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HYB:Seed:Drying_


Posted this early this morning.  It's in the archive but hasn't shown  up in 
the list yet???  In case it's gone forever . . . here it is  again.   
 
 
 
 
In a message dated 6/24/2005 9:01:21 P.M. Central Standard Time,  
chrisdarlington@videotron.ca writes:

Also  open cups is important for drying, 
otherwise the seeds will get moldy  fast.





Thought someone might appreciate knowing the technique I've worked  out.  
About 4 years into my breeding program, I was gone for a week and  came back to 
find seed all over the floor.  A year or two later, a  humid year, I had all of 
my crosses in an envelope rack by an open  window.  Wind whipped the curtain 
over them and knocked several to the  floor. 
 
In desperation I developed this technique.  I found cups to be  impractical 
back when I was harvesting approximately 80 crosses per year.   When my seed 
are removed from the pod they are counted and go straight into a  personal sized 
envelope.  I find these much easier to handle than open  cups, and they don't 
take as much storage space.  
 
The number of seed, the parents, and the field # are printed on the  envelope 
before the seed go into the envelope. The  envelope is sealed!!  Permanent 
cross number is added once all  seed are dry and the year's cross information 
has been sorted (by pod  parent).   Everything is on excel these days.  Number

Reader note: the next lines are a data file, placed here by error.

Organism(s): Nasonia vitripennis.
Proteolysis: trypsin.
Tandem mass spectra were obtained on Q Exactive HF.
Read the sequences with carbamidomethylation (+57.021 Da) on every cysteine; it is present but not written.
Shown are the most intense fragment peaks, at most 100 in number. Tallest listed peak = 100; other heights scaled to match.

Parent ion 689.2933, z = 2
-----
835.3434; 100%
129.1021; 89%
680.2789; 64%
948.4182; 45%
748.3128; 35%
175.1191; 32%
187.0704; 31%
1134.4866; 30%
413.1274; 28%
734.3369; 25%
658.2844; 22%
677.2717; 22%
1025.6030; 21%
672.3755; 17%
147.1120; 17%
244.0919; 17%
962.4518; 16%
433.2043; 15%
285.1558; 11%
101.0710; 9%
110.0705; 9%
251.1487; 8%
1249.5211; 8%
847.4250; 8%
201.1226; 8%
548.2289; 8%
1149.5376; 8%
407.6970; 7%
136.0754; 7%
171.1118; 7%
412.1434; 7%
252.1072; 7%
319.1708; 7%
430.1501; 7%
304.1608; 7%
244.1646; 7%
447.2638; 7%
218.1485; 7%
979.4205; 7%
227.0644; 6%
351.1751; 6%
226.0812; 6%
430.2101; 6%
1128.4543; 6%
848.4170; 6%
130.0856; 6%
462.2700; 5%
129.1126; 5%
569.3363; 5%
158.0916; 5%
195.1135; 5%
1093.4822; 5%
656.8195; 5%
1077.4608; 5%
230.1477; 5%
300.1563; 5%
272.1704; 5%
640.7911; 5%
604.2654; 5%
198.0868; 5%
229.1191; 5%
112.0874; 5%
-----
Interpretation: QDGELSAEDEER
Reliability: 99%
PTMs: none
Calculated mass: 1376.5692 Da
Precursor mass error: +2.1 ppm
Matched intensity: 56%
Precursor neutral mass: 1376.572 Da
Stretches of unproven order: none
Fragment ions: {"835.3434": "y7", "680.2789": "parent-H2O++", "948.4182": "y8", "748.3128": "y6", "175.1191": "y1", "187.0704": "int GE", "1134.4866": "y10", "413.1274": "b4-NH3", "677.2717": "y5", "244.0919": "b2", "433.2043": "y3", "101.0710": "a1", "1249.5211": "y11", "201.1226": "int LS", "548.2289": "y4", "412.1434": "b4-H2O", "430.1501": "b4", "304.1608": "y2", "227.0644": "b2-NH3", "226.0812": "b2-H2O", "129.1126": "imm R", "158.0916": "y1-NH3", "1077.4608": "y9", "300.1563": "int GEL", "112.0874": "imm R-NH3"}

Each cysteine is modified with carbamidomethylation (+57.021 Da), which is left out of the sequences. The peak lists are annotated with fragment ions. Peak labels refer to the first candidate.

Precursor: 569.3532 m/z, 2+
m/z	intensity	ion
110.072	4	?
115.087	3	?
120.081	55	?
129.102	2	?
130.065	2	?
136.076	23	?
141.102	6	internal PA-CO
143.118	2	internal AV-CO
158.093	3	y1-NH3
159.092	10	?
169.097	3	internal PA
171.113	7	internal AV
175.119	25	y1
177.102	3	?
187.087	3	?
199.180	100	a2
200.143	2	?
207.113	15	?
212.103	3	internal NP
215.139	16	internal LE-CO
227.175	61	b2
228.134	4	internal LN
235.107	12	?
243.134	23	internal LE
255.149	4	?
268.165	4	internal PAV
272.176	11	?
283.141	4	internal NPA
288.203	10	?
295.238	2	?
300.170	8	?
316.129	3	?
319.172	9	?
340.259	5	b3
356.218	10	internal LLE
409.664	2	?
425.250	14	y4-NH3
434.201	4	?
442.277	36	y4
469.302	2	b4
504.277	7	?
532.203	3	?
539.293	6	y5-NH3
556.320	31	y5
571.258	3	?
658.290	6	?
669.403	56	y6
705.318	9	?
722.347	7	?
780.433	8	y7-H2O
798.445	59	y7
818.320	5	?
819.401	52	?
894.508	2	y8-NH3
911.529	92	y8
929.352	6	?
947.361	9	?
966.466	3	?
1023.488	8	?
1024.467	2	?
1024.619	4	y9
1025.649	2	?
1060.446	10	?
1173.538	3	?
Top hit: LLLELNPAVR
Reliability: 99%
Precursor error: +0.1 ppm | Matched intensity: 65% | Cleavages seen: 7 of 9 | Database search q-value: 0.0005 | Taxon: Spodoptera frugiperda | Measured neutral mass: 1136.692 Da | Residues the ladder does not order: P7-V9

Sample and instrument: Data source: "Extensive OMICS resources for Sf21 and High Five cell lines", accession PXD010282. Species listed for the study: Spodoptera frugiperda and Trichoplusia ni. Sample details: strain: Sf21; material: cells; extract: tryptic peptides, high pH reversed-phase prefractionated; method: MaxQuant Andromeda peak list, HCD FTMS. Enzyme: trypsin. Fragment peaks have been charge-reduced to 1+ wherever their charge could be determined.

of seed is  entered into the permanent records.  Number of pots per cross will 
be  entered later and date planted.  
 
The envelopes are stacked on edge on the bookshelf nearest my  computer.  I 
keep the seed from molding and sticking to the envelopes by  shaking them every 
day.  I reverse the envelopes each day, also.  This  last step may not be 
necessary, but gravity kicks in if something didn't  turn loose during the 
shaking.  Eventually, they will have a dry rattling  sound.  (no mold) Once they are 
dry, I sort them according to the permanent  number, now on the upper right 
hand corner of the envelope.  Then, I forget  them until planting time.  
 
I've used the sealed envelope technique for about 15 years.  I get no  mold 
so long as I remember to shake the envelopes.  Even if mold should  occur, it 
does not damage the seed.  Just looks bad.  
 
 
Betty W. in  South-central KY Zone 6
Bridge In Time Iris Garden@website:
_www.thegardensite.com/irises/bridgeintime/_ 
(http://www.thegardensite.com/irises/bridgeintime/) 
_Reblooming Iris - Home Page_ (http://www.rebloomingiris.com/)  
_iris-photos archives_ (http://www.hort.net/lists/iris-photos/)  
_iris-talk archives_ (http://www.hort.net/lists/iris-talk/)  
_AIS: American Iris Society website_ (http://www.irises.org/)   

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